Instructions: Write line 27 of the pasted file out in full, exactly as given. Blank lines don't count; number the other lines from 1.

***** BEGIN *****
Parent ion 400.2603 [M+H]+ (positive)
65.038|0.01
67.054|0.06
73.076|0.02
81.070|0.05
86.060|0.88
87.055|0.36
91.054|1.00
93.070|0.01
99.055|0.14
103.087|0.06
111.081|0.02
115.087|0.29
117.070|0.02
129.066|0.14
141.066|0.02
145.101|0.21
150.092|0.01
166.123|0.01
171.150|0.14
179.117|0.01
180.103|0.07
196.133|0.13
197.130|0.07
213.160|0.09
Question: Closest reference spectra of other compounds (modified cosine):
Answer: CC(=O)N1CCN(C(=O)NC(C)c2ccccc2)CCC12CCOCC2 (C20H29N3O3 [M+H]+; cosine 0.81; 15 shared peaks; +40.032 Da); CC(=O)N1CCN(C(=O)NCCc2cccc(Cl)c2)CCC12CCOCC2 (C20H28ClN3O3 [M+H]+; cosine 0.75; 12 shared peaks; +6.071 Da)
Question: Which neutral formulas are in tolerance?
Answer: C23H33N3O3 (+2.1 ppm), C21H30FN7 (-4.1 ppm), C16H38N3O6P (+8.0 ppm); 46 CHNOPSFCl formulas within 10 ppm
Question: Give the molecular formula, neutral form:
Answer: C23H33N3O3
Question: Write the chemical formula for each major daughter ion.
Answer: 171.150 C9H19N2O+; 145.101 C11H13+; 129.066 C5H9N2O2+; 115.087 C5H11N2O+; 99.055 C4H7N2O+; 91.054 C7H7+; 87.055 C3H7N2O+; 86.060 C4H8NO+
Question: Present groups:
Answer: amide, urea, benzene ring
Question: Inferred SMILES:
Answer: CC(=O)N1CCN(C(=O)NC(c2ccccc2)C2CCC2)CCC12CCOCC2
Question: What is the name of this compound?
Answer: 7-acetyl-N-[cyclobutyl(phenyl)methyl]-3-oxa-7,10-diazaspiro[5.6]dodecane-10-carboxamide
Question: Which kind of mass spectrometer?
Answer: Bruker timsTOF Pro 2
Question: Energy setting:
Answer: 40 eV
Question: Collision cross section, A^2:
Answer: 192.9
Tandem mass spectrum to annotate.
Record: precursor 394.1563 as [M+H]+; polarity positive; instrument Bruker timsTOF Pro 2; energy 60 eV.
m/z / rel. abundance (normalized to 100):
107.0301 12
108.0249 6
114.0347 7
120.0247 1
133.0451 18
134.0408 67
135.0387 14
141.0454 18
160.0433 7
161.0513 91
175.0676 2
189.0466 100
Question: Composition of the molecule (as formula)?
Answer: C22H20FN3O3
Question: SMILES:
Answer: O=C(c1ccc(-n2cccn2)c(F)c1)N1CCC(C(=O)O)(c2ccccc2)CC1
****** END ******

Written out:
Answer: CC(=O)N1CCN(C(=O)NC(C)c2ccccc2)CCC12CCOCC2 (C20H29N3O3 [M+H]+; cosine 0.81; 15 shared peaks; +40.032 Da); CC(=O)N1CCN(C(=O)NCCc2cccc(Cl)c2)CCC12CCOCC2 (C20H28ClN3O3 [M+H]+; cosine 0.75; 12 shared peaks; +6.071 Da)